Why are podcasts so popular right now? Four conclusive explanations.
“I’m subscribed to 26 podcasts right now,” I overheard my friend say recently, “but I don’t even know where the name ‘podcast’ comes from.”
Either he’s too young, or just couldn’t remember the brick-sized iPods that replaced the Walkman (RIP). Regardless, I was more stuck by the number “26” – not that it was a crazy high number of podcasts on his subscription list, but that mine was almost as high (22 to be exact).
Podcasts have not just outlasted the thing for which they were named, they’ve exploded in popularity since their namesake’s demise.
So, why are podcasts so popular right now? We can boil it down to four key explanations.
Podcasts are friction in a frictionless world
Technology exists to reduce friction – to make things easier, faster, and more efficient. It’s become so ingrained in our daily lives, that we no longer appreciate it, we expect it. Without Uber, how else are we supposed to get from one side of the city to the other? Order a taxi like some caveman?
Podcasts challenge the purported benefits of technology. They are friction in our frictionless world. Sure, subscribing to that crime podcast your co-workers can’t stop talking about couldn’t be easier. But listening to it asks more from you than other content mediums.
Podcasts require focus to catch every detail, preparation to sit through several hilariously irrelevant sponsor messages, imagination to spin the words into mental imagery, and patience to wait for the next episode to come out next week.
Still, that doesn’t answer why we crave this friction. As Hugo MacDonald from Quartz describes, the affinity for friction is about progress.
Friction gives us heat and fire. It quite literally moves mountains. Rubbing two people together may cause arguments—but it also makes babies. Friction is a positive force in all walks of life precisely because it’s only when we’re in opposition to something that we learn how to move forward.
I’m not sure whether a podcast has ever, indeed, “made babies.” But I am sure that podcasts create a deep sense of engagement between listener and content, making them an excellent medium for brands and thought leaders alike.
(P.S. New to recording podcasts? All you need is a little help to get started.)
Podcasts are a format for the way we live today
Our appetite for content is limitless. Our ability to fit more into our waking hours is not.
Podcasts offer a unique format that can be more easily inserted into our busy lives than, say, reading a book or binging Netflix. For example, the average commute in the US has recently ballooned to 26 minutes one-way. Over the course of an entire year, that equates to roughly 9 full days of time commuting to and from work.
Commuters have turned to podcasts in large numbers because of their pragmatic and engaging format. Whether you only have a quick 15 minutes to spare on the bus or train, or a full, hour-long drive to work, there’s a perfect podcast out there for you.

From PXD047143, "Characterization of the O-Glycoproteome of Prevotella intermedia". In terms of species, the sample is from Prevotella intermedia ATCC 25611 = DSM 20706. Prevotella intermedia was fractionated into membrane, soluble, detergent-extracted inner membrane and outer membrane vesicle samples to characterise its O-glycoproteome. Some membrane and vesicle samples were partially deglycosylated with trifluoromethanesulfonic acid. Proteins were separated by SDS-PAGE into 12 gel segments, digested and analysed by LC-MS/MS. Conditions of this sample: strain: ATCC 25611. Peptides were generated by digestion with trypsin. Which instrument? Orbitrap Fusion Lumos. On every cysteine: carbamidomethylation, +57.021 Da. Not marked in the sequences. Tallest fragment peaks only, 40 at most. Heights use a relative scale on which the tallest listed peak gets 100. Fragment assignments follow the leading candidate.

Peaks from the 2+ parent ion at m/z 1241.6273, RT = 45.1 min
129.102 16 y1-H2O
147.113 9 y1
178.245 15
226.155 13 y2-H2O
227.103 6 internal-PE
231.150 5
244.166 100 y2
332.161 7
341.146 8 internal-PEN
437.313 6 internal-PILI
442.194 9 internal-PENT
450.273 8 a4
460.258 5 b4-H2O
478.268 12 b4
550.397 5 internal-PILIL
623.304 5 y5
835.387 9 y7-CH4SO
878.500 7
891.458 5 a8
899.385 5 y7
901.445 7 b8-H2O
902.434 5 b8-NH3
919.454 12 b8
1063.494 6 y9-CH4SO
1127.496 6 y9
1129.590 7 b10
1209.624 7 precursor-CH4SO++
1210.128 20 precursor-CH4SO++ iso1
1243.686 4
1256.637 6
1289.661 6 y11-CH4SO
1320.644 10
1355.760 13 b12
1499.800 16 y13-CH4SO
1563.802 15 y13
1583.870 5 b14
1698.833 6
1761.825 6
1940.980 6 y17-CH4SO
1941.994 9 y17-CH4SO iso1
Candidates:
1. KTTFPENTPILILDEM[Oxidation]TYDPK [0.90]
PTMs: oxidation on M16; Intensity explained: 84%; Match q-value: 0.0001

And of course, podcasts cover any and every topic under the sun. Big into current events? There’s a podcast for that. Want to impress at an upcoming party with your knowledge on the history of gnomes? Yup, one for that, too.
Whatever your lifestyle, podcasts can conform to fit.
Storytelling is how we perceive the world
In 1938, the voice of H.G. Wells floated through radios across the U.S. as he read his fictional story, “War of the Worlds.” Unfortunately, slight hiccup; listeners perceived his fictional story as real. His show caused a national hysteria, striking fear in the hearts of listeners that aliens had landed on earth and were going to kill everyone. Actually.
Here we are, roughly 80 years later, and our fascination with audio storytelling is alive and well. After all, what more are podcasts than on-demand radio shows?
Our penchant for storytelling goes much further than its entertainment value. Storytelling is how we perceive the world. And to answer the question, “Why are podcasts so popular?” we have to acknowledge their ability to tell real, engaging stories.
A Stanford study showed that wrapping statistics and information in storytelling elements can increase retention rates from 5-10% to 65-70%. That’s a huge statistic to know if you’re a brand trying to engage with your audience.
Storytelling through podcasts connects with people on an emotional level that is attractive to its millions of listeners every day. Like Maya said, “People will forget what you said, people will forget what you did, but people will never forget how you made them feel.”
By listening to a podcast, you are invited into a community
The second you tap “subscribe” on a podcast series is the second you immerse yourself into a community of like-minded listeners.
The breadth of podcast topics available ensures you can find your niche; the depth of content you can dive into on any topic (thanks to weekly episodes) ensures you are fully immersed and engaged.
Whether it’s through participating in an online forum for fans, attending a live taping of your favorite show, or discussing the latest episode amongst co-workers and friends, podcasts incite engagement and activity beyond their natural borders.
With the average podcast listener now listening to 7 episodes a week, up 40% between 2017 and 2018, these communities, and podcasts’ popularity overall, will continue to explode in the coming years.
Ready to sit on the other side of the mic and start a podcast of your own? You’re in luck – the guidance and equipment you need are nearby.